Newcomers shake up Terracross Championship

Joe Wiegele

Off-road racer R.J. Anderson was a Terracross rookie but sped off with the side-by-side championship.

For the second consecutive year, the Mystik Lubricants Terracross Championship rolled a short, but hard-fought, championship season into the heart of the Midwest. The season started in Elk River, Minn., at the ERX Motor Park facilities. The tracks were again purpose built for this amalgamation of a motocross race and an obstacle course on steroids. Different track variations for the different classes of racing resulted in better racing across the board.

Joe Wiegele

X Games veteran Colten Moore competes in the side-by-side competition at Hay Days.

New for this year was the idea of "one-design" racing in the Pro Quad and Pro Side-by-Side (UTV) classes where Polaris machines were utilized by all of the racing professionals in a mostly stock configuration. This was a popular choice for the pros, who were able to spend less on the additional performance upgrades normally associated with off-road racing. With all vehicles being essentially the same, it was all about being the best pilot.

The usual suspects came out to race again in 2013, including multiple-time ATV champions Daryl Rath and "Digger" Doug Gust, both of whom were favored in the pro categories. In the Fox Pro Quad series it became a battle between Gust and Rory Beckman after Rath had a bell-ringing crash in the side-by-side racing, leaving him just able to limp around the course for points. Beckman eventually prevailed in rounds one and two, which left him in an enviable position for the championship run later in the summer.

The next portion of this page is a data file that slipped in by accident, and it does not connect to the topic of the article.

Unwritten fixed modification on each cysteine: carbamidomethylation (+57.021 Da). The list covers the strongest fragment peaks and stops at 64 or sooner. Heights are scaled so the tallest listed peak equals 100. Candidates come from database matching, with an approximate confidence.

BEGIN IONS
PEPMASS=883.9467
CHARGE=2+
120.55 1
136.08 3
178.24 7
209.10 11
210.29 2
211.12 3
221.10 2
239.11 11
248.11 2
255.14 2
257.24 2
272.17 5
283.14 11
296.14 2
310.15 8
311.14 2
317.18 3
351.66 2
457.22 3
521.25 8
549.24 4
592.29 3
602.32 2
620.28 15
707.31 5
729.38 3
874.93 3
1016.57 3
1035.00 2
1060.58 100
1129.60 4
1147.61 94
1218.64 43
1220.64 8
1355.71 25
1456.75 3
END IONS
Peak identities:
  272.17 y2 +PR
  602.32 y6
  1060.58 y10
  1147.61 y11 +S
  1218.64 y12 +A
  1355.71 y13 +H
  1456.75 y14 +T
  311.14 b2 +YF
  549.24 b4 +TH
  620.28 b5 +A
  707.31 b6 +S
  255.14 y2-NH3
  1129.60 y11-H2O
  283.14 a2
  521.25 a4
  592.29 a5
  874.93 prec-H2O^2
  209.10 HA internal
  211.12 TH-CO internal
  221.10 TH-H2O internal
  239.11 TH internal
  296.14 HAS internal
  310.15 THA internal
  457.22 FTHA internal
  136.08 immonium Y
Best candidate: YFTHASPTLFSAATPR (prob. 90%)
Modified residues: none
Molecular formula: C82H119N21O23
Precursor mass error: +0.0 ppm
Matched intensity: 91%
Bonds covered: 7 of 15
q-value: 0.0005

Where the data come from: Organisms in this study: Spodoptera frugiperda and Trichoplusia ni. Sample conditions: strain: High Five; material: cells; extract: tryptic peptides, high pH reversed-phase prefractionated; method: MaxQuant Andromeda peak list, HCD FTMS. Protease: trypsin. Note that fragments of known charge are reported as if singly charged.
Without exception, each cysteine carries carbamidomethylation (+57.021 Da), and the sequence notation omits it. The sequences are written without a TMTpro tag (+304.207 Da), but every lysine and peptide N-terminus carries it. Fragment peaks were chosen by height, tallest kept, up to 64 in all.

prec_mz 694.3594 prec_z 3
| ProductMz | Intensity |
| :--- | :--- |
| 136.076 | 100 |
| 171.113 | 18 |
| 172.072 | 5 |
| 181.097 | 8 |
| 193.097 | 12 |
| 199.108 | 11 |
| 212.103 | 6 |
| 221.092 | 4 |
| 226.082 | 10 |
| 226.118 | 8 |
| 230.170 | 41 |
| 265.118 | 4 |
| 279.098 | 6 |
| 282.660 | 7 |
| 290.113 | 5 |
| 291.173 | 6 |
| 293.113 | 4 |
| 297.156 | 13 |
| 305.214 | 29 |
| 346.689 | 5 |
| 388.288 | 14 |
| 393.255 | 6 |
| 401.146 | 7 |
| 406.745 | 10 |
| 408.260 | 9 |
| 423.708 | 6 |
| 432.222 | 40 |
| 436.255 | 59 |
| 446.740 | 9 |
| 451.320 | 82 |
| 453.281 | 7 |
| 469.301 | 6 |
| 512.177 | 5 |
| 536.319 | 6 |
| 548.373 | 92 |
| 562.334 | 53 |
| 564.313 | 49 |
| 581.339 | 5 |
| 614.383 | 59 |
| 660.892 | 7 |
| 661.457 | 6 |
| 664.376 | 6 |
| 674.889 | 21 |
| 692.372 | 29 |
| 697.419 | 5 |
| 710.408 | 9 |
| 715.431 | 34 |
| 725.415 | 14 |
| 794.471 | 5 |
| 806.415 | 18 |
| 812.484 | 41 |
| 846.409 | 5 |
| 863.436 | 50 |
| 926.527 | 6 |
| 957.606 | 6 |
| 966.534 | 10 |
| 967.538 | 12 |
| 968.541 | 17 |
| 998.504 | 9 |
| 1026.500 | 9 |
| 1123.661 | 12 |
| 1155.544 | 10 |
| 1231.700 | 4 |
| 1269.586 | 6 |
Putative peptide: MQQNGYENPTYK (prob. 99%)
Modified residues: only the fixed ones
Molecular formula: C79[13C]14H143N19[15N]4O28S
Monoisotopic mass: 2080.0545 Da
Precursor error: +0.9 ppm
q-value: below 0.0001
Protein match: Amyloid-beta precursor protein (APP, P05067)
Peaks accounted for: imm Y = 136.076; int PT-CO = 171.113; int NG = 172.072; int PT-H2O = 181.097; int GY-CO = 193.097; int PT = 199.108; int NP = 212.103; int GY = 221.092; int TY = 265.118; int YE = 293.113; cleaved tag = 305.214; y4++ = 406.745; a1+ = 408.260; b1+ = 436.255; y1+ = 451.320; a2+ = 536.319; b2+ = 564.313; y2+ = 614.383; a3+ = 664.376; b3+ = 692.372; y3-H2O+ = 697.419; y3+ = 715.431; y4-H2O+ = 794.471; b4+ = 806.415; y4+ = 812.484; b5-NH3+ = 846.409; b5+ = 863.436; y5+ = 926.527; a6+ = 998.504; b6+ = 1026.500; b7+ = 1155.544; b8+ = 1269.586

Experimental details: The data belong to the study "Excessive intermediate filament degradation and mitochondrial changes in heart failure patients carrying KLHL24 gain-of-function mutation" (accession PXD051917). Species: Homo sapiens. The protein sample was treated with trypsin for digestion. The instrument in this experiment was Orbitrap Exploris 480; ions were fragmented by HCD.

Gust looked to do well in his UTV, however this year there was a tide of new blood in the side-by-side series that had some other ideas. More riders swept in from the West Coast with off-road and desert racers R.J. Anderson, Dana Creech, Wes Miller and B.C. Vaught. From the very start they drove hard, competitive heats. The first real upset of the season came when a young Anderson won in the first round of 2013.

The side-by-side category was also a major focus because all pro drivers were racing the brand-spanking-new 2014 Polaris RZR XP 1000, the machine released to the public just days before the season began. The new machine was a phenomenon on the Terracross track with more power (more than 100 horsepower) and way more suspension travel, which most racers described as a "mini trophy truck."

Anderson had been testing the new 1000s and was no stranger to running them flat out in the desert, so his comfort with the machine was obvious from the start.

"It's hard to say, but I think I may be more comfortable in the vehicle than the rest of those guys," said Anderson. "I kind of know the absolute limit of the machine and I think those guys are still trying to find that limit. It's a fine line between what's too much and what's not enough, you know?"

Joe Wiegele

Rory Beckman finished fourth at Hay Days but it was enough to claim the Pro Quad championship.

Anderson got a run for his money in the first two rounds by Creech. The former ATV racer and freestyle star has been racing a lot of UTVs in the past few years and occasionally drives monster trucks too. Creech took a second place in round one, but then was sidelined by a mechanical problem in round two.

Unfortunately Creech had to sit out rounds three and four because of an injury. The other competitors benefited as he jumped into the dozer and became the course builder for rounds three and four at the massive Hay Days event in North Branch, Minn., a little more than a month later.